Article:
Graham Technique: Bounces and Breathings on Two

Lauren Curley breaks down bounces and breathings as taught in the modern dance technique developed by Martha Graham.

Graham Floor Breakdown

Key Elements / Terminology

  • Contraction: Engagement that radiates from the center out the limbs. Most frequently referenced in terms of contracting the torso, or engaging the pelvic floor and abdominal wall. The hands and feet are often contracted in response to the torso. For kids, I often describe it as “how your stomach feels when you throw up”.
  • High Release: Often in Graham technique the sternum will lift upward in response to the contraction of the core. This is called a high release. In this position it is important to note that the vocal chords should not be strained. Encourage students to try saying their name out loud when holding their high release. If their name sounds garbled, they have collapsed their vocal chords and need to support the back of their neck. Feeling like they have a light beaming out of their sternum and up to the ceiling will help them find the upper back flexion needed.
  • Spiral: Often described as being similar to the stripes on a candy cane or a barbershop pole, the element of spiral comes up a lot in the Graham technique. I like the image of a wet towel being wrung out to describe the counter engagement that happens between the pelvic floor and the shoulder girdle. Oftentimes (but not always) the head will follow the spiral of the back so that the entire spine is spiraling.
  • Breath: One of the most important elements of Graham is the use of breath. Contraction comes from breath, as does all other movement. This doesn’t necessarily mean that students need to make noise as they move.. but that their movement shouldn’t feel “stuck” or “tense”. Emphasize the way breathing can increase articulation and mobility in movement.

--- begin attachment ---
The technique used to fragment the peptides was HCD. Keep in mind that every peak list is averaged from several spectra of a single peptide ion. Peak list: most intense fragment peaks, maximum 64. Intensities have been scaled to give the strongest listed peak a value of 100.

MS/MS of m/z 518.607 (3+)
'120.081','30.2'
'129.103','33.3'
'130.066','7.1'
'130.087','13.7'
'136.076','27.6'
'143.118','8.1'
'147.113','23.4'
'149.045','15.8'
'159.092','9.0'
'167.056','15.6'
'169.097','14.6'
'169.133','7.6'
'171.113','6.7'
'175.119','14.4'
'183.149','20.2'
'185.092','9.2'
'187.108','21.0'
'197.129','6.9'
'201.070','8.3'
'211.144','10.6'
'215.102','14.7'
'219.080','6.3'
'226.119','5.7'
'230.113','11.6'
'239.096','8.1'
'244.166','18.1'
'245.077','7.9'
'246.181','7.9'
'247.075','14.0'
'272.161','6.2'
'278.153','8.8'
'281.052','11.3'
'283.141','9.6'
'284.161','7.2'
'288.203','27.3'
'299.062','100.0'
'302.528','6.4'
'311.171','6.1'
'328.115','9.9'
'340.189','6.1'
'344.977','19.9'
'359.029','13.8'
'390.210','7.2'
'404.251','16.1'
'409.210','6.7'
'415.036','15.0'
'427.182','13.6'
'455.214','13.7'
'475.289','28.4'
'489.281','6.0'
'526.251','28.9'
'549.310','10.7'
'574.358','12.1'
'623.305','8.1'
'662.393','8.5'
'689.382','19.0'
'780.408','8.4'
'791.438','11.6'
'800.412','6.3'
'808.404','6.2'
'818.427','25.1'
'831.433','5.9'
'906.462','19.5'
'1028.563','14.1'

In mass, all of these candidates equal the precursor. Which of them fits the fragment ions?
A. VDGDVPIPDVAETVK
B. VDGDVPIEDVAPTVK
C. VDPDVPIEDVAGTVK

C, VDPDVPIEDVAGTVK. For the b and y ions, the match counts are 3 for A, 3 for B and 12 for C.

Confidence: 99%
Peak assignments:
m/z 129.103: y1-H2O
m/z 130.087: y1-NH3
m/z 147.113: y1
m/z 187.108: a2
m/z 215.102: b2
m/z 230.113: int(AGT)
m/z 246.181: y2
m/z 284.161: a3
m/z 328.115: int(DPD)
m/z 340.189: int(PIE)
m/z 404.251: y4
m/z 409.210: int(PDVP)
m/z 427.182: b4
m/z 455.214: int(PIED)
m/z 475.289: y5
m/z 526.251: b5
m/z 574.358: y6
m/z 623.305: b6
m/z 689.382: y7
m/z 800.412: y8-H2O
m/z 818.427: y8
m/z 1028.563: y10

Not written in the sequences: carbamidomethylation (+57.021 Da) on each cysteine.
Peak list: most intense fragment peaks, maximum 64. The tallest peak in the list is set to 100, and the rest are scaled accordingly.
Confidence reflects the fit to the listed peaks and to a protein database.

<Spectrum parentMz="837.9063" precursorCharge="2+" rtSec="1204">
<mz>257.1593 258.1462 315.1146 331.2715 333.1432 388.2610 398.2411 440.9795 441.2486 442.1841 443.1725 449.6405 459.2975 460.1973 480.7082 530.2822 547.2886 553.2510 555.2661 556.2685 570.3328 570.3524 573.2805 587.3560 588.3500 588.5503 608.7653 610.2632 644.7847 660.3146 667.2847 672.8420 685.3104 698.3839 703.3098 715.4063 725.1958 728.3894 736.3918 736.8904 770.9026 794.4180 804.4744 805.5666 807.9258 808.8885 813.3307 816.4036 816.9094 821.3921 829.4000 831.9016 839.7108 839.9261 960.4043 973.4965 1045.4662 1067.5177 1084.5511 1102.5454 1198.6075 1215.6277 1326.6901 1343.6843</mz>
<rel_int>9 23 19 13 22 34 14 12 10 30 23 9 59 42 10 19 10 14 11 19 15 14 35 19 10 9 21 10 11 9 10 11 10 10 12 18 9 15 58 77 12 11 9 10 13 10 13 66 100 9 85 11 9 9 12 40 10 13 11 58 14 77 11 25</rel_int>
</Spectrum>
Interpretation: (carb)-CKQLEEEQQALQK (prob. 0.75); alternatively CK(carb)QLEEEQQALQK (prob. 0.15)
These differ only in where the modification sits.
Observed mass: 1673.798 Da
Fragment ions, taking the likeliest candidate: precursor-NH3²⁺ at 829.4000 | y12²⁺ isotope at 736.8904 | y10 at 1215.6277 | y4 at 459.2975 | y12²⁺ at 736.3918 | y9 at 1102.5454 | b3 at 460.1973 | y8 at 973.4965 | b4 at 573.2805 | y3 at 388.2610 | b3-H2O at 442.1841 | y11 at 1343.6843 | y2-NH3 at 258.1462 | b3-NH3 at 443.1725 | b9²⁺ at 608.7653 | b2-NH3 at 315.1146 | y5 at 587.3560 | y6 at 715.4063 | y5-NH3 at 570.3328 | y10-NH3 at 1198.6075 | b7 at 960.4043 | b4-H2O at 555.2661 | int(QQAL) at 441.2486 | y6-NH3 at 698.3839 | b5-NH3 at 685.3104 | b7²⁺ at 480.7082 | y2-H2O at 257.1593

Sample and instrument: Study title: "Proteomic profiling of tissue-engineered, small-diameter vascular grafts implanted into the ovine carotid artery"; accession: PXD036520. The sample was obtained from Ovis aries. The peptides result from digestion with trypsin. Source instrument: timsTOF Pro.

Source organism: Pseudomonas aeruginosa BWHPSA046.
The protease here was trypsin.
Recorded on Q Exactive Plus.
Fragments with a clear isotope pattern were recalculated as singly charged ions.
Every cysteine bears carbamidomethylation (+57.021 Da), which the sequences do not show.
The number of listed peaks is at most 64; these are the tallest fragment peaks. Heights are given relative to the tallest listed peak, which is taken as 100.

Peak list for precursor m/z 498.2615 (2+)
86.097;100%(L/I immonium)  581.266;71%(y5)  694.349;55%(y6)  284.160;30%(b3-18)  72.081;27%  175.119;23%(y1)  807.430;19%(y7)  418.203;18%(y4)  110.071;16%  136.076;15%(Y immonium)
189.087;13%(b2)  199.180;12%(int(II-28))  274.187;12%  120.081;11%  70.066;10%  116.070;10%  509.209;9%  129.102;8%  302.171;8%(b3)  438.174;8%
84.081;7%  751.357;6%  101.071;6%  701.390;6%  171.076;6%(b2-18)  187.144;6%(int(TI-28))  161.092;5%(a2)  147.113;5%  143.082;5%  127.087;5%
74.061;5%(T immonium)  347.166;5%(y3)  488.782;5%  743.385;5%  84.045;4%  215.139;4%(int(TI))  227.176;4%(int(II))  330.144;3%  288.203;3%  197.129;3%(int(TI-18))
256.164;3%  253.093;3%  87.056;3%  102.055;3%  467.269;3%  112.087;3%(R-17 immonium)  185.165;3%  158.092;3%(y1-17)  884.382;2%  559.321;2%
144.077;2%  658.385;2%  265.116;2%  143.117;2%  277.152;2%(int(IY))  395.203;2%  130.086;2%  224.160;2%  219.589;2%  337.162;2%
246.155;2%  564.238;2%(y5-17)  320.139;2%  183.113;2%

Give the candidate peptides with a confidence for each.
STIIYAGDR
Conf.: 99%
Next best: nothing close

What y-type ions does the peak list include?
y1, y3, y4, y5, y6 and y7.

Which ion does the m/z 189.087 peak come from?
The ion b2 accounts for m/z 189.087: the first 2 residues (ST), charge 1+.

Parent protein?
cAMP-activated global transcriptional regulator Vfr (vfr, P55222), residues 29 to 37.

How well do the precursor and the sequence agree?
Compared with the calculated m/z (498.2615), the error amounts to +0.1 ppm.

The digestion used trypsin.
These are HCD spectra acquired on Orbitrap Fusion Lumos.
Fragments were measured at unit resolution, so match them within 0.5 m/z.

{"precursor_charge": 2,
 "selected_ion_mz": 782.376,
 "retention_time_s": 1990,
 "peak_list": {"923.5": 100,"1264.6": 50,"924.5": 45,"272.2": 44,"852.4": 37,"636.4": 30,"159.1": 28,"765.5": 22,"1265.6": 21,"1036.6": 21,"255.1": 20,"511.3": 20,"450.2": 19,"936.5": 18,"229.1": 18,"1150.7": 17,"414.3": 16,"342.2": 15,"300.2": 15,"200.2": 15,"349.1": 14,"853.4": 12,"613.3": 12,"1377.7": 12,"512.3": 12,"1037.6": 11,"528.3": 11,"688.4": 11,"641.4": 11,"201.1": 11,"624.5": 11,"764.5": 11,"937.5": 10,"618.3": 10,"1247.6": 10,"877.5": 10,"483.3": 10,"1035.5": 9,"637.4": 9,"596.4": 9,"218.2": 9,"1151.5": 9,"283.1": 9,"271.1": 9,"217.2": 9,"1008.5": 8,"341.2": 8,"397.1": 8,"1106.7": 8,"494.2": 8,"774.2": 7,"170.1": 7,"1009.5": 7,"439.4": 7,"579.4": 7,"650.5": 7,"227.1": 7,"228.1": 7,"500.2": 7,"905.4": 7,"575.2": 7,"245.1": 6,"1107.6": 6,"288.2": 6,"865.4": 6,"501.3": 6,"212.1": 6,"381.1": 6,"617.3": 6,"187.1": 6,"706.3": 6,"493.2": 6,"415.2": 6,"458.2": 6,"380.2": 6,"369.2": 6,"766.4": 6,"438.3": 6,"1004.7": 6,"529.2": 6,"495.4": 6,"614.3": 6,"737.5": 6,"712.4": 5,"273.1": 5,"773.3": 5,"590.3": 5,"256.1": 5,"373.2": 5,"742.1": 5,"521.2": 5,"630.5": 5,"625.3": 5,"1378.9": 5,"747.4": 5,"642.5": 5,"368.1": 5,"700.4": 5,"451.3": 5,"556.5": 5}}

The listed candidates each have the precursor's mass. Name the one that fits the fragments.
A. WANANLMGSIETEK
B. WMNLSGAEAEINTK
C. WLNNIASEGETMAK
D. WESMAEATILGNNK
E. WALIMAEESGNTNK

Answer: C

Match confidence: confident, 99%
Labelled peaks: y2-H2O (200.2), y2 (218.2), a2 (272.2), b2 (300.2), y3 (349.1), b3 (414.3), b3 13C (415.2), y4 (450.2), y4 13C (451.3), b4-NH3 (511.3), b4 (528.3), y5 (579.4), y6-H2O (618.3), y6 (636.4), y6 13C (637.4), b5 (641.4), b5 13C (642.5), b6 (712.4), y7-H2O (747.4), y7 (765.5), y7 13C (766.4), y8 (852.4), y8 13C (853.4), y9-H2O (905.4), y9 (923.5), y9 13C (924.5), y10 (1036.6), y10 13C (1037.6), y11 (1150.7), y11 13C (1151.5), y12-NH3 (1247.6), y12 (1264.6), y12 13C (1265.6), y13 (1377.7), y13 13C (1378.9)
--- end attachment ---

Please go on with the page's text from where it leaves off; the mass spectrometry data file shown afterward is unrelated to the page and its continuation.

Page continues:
Music: Graham technique requires specific music. Kevin Sport has several different albums available on iTunes and Spotify that are specifically designed for Graham class and the tracks are labeled with their corresponding exercises. These recordings are from the CD titled “Sacred Garment”.

Bounces and Breathings Exercise

Begin with the soles of your feet touching, hands on your ankles. Contract on the & count and bounce forward for two sets of 8, focusing on lengthening the spine. Release your contraction into a flat back on the diagonal 1-4, come upright 5-8, bring your arms and legs forward 1-4, flex the feet and flip your palms down 5-8. Repeat in parallel with straight legs and transition into second position (make sure you stay upright on your sitting bones).

Repeat in second position, and on the transition bring your legs crossed with pointed feet and a contracted spine with you sternum softened and arms behind the body. Breathings in two counts begin with an inhale, keeping the fingertips on the ground 1-2, exhale 3-4. Repeat 5-8. Add the arms, 1-8. Take one more inhale rise up, and finish in the silence opening the arms to a chalice position with the sternum in a high release.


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Lauren began her training in Lowell, Massachusetts at Walker’s Dance. She was a scholarship recipient at the University of Hartford’s The Hartt School, graduating Summa Cum Laude with her BFA in Dance Performance. In her time at Hartt, Lauren furthered her training at the Jose Limon Dance Foundation, Martha Graham School, Paul Taylor’s American Modern Dance, and Henny Jurrien Stichting (NL). Upon graduating she was offered a contract with Repertory Dance Theatre, where she has performed works by world-renowned choreographers such as Jose Limon, Elisa Monte, Donald McKayle, Danielle Agami, and Zvi Gotheiner. Lauren is a faculty member at Creative Arts Academy and teaches master classes at studios and University programs throughout the country. She has been a member of the company since 2014.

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